Dexheimer, Florence Chambers, 1866-1925 / Sketches of Wisconsin pioneer women
Alexander, Lewis M., Mrs.
Frances J. Morrill, pp. 89-94 PDF (1.2 MB)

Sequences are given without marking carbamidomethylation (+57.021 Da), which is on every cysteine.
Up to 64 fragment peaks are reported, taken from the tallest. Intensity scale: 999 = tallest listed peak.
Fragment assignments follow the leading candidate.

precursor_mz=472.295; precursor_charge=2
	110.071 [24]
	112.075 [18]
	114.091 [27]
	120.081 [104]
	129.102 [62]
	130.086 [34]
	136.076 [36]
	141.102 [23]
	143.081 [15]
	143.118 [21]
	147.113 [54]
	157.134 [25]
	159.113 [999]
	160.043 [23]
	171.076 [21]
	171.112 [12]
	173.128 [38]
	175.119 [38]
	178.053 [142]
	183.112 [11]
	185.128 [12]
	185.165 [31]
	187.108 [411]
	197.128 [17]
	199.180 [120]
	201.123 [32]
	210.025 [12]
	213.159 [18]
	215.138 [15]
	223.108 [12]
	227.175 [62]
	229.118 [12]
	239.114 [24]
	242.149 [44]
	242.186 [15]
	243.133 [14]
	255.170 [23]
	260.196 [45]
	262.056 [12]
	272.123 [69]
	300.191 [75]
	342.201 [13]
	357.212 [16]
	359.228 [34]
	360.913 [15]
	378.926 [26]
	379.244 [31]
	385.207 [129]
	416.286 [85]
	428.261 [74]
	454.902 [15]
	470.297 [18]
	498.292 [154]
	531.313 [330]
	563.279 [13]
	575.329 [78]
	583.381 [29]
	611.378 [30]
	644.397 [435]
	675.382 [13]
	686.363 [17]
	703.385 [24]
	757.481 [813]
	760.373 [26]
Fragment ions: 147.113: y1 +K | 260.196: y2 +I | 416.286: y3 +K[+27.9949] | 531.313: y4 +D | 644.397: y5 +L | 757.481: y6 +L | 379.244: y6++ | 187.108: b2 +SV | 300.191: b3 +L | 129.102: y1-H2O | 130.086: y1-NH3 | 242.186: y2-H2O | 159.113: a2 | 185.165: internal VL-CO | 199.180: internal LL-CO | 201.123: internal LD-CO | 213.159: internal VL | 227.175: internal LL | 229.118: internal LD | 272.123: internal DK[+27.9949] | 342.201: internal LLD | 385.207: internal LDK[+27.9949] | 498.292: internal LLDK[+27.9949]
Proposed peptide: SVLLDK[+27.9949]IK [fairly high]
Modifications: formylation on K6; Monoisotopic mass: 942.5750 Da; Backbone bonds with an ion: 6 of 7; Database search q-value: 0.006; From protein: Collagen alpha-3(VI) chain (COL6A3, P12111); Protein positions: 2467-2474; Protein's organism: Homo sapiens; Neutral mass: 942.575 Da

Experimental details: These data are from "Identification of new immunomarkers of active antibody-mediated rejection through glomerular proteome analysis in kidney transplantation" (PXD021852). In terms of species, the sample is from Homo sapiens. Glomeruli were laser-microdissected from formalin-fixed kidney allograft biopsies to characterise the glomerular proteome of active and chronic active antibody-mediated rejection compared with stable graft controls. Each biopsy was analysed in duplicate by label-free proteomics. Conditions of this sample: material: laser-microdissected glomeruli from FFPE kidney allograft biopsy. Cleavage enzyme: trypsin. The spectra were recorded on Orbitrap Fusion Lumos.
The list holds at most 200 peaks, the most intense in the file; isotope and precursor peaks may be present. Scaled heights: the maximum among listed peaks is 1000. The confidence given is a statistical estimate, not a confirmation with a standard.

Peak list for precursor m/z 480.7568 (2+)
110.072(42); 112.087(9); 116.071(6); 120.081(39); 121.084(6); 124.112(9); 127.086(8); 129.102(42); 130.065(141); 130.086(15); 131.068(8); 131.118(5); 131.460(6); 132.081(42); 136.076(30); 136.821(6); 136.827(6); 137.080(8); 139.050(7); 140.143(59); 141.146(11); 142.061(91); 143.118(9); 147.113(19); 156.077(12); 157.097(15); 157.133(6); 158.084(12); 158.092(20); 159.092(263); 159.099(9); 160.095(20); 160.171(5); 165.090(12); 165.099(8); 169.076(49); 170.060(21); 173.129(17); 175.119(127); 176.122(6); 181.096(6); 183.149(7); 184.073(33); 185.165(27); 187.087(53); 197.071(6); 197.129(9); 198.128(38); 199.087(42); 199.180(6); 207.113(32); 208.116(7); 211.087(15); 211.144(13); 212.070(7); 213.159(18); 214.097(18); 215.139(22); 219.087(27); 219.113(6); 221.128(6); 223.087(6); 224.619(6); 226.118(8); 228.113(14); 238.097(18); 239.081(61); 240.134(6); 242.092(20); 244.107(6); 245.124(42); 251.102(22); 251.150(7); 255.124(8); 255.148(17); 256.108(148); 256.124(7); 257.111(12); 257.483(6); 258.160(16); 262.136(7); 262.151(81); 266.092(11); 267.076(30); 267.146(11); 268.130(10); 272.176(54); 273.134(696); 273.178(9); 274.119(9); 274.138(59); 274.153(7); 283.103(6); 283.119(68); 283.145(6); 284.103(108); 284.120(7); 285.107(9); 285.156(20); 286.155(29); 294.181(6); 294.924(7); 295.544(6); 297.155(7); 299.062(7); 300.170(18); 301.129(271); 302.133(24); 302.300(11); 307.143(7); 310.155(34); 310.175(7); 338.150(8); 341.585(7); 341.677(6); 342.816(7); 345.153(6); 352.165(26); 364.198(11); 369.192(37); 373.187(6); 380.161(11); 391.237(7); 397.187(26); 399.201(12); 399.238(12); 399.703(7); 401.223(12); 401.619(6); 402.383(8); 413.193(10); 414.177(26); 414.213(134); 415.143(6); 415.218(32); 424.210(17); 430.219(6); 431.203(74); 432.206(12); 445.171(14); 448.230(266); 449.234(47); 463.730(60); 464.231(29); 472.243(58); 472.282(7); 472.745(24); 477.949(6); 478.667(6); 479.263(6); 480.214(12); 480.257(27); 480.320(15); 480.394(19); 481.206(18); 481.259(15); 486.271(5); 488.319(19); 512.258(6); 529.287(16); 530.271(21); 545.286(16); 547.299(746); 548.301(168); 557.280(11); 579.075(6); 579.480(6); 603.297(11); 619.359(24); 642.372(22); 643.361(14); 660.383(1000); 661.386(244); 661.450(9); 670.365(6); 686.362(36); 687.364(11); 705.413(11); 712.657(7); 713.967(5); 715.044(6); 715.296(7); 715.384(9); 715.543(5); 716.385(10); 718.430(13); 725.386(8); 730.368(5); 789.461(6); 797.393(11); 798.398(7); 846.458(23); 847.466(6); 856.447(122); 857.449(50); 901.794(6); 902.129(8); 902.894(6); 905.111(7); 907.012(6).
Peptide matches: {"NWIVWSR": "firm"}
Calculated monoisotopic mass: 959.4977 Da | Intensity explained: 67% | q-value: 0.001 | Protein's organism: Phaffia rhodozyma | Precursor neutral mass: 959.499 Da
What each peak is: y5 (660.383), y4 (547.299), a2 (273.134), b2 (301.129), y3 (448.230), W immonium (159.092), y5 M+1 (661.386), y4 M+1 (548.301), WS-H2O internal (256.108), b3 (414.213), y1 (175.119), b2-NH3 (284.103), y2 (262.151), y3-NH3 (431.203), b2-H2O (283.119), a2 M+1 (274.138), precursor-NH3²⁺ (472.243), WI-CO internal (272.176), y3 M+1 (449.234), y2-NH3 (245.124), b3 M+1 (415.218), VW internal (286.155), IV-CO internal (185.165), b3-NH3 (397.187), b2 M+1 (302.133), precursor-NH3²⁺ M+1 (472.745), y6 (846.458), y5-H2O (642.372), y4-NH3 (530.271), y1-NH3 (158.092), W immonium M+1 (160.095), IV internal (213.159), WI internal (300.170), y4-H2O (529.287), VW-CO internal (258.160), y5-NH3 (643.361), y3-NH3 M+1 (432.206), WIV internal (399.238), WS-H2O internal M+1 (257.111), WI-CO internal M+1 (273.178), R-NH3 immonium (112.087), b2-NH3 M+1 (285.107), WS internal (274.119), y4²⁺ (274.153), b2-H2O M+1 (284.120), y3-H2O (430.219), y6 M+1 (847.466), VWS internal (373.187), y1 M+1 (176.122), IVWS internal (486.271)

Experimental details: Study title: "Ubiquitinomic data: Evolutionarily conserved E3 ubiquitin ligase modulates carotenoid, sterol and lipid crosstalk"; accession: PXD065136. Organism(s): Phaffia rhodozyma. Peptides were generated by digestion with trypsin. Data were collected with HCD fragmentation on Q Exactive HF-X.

the little melodeon came along also, and it was witness to many hours of social time, and now, telling us no more, stays in the hall of the old home that was built 57 years ago by Mr. Edwards for himself and bride, Frances Morrill. It has now risen to the glory of being real "antique", and though "windless", still has the "per- fect lines." Frances Morrill Edwards' first home in French Town was in a little cottage, and as the town was a crude vil- lage, the comforts were not many. No complaints were made, however, and her one great shadow during those early years was the fear of Indians, which were not the peaceful, picturesque creatures of today. One day she returned from a neighbor's to find a big Chief sitting in her only rocking-chair, rocking and grunting to his heart's content. Another time one of the braves demand- ed one of her babies to take to his wigwam, and great was her horror while she demonstrated and convinced him that it couldn't be done. Her heart was filled with fear when her husband gathered a band of the working- men and went away, leaving her home for days while he had to watch and report the movements of the Indians. One great event of those early days was the stage going through to New Lisbon each day and passing through French Town. Being the possessor of a fine horse and loving to drive, she frequently drove to New Lisbon to visit her brother, Dr. George Morrill, each time filled with fear of the Indians. She related how one time near Necedah, she was sure Indians were near, and she crawled down in the bottom of the carriage and crouched low, out of sight, tying the reins to the whip, while faithful "old Dick" trotted along, perfectly oblivious to the heart-throbs in the bottom of the buggy, and brought her safely home. These Indians are not to be confused with the Reservation Indians, who come annual- ly to gather cranberries from our nearby marshes, but were the real nomadic tribes, moving from place to place 92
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